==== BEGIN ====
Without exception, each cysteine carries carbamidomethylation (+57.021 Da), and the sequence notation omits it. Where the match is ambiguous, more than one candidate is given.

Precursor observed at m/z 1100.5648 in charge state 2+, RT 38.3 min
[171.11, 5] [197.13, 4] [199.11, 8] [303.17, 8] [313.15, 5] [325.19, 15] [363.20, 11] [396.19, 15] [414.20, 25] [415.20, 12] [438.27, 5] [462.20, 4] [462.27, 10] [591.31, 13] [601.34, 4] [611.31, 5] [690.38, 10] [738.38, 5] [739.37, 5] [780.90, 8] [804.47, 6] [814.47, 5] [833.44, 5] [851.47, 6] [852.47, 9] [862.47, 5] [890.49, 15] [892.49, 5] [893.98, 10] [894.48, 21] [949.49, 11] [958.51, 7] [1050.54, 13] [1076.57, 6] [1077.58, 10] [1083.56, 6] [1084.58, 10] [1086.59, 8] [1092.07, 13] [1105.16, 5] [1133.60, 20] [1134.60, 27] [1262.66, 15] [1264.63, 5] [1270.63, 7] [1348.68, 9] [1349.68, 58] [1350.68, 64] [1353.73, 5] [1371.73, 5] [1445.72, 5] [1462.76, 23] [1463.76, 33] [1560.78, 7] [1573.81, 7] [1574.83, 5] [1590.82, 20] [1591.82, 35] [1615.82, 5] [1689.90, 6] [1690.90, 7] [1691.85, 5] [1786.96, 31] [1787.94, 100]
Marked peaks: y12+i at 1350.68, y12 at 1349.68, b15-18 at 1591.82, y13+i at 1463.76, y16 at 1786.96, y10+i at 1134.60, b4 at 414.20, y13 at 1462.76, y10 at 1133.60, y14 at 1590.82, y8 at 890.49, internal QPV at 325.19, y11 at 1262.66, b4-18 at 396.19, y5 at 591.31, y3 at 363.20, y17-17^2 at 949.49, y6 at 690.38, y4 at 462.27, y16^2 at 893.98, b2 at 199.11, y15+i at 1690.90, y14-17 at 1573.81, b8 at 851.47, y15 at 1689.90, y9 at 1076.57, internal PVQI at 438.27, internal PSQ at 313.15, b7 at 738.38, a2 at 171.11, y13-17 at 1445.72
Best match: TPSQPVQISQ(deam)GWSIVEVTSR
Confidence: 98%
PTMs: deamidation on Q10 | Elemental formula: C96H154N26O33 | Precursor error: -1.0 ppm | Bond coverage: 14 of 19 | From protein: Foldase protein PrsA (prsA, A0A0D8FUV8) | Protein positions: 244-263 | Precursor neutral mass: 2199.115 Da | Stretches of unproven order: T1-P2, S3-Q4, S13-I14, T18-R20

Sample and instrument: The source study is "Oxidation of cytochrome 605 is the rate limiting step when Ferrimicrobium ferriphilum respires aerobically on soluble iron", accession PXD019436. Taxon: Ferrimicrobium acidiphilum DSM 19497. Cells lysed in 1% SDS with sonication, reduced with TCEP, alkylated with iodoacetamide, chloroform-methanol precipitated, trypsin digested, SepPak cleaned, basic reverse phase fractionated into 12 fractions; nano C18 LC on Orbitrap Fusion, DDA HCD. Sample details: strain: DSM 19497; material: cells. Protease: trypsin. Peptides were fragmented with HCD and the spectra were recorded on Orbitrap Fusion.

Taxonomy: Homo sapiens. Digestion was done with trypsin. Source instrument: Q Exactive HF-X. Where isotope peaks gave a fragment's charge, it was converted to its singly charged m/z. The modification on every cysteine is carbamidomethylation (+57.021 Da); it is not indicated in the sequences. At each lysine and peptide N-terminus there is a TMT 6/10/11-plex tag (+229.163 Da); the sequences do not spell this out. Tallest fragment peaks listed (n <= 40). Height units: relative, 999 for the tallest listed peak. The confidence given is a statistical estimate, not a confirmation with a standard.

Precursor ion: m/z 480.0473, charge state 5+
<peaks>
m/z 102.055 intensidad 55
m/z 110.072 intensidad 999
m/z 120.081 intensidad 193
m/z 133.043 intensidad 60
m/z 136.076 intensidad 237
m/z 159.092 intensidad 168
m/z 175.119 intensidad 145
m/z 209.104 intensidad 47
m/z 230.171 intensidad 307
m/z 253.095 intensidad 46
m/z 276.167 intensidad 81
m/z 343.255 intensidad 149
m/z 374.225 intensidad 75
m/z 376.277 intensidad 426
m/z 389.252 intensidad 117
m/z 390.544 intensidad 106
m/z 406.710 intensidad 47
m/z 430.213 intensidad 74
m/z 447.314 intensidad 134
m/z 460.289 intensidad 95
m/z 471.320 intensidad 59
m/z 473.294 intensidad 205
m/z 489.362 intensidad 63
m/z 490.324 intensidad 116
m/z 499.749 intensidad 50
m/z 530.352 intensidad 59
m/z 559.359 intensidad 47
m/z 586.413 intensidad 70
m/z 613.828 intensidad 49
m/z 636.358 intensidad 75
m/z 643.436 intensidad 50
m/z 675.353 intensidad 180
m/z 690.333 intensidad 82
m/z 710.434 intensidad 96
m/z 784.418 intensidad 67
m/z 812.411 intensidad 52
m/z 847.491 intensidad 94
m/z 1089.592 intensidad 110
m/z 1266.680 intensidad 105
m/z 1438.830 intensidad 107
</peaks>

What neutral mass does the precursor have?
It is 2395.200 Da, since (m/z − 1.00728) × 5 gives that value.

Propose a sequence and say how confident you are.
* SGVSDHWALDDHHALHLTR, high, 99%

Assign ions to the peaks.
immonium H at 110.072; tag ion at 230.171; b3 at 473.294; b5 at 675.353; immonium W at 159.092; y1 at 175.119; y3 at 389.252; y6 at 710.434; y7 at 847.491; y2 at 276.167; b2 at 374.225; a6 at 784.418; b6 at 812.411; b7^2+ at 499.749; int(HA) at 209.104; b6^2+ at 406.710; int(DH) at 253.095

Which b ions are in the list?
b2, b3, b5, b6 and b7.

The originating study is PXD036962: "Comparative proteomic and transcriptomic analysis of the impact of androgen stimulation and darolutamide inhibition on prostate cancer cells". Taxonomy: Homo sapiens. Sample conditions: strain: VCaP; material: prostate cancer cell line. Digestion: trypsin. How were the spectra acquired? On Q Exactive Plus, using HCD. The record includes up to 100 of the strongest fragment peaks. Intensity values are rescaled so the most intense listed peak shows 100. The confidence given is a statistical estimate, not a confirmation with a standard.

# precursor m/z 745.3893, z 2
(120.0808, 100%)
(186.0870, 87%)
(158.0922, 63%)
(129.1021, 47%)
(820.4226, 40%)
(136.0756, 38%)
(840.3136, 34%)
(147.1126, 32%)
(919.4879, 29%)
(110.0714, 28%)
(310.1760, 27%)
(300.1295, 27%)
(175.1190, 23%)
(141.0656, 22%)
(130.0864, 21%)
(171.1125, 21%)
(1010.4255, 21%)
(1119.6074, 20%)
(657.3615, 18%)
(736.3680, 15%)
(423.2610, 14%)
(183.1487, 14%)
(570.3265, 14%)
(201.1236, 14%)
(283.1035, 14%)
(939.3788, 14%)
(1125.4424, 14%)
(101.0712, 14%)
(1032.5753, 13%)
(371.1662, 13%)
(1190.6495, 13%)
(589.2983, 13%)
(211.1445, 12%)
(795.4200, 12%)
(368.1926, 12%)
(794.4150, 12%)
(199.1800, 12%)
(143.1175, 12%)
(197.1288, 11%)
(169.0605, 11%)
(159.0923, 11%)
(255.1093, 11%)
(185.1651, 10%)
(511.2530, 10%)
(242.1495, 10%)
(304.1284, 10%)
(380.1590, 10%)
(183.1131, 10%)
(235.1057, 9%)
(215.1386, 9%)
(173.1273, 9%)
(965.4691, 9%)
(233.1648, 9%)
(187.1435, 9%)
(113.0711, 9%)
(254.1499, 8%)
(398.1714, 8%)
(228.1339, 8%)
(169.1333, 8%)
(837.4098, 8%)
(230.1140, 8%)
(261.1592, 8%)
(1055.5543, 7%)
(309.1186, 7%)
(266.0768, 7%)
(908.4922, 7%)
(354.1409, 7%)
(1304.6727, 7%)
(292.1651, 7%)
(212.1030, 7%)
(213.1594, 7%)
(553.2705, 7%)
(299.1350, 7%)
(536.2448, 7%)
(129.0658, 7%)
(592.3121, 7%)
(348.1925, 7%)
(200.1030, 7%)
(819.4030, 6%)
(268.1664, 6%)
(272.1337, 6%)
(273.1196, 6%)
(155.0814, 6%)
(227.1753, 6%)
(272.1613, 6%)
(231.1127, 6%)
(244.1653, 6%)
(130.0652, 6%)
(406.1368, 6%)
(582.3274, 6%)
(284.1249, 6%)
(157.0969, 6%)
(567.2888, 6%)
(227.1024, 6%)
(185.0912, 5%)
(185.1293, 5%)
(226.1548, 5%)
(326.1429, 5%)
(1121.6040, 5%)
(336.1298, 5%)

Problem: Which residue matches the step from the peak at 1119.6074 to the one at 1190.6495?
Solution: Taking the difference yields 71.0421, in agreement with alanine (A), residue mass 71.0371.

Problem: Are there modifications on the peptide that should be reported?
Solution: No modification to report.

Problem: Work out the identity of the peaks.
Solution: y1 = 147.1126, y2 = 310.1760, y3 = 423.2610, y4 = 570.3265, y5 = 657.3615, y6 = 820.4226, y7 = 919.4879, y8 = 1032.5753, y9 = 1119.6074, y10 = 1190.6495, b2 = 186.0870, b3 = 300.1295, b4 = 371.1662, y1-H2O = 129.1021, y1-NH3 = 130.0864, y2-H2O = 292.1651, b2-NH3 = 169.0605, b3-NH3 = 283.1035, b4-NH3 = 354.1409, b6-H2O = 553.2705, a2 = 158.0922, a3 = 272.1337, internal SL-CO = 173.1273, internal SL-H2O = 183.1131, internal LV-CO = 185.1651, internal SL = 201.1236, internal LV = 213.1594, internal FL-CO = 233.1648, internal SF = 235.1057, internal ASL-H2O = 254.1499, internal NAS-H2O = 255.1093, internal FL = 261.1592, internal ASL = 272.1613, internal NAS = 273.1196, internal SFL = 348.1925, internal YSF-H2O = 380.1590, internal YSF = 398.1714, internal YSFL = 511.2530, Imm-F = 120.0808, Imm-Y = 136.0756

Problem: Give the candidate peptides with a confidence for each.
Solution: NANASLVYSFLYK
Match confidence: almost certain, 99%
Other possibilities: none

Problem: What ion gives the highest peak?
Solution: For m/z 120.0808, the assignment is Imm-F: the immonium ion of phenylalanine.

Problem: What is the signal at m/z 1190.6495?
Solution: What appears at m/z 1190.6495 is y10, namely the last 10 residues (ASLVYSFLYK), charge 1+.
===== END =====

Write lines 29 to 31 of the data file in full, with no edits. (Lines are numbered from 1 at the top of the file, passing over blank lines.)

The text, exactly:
m/z 430.213 intensidad 74
m/z 447.314 intensidad 134
m/z 460.289 intensidad 95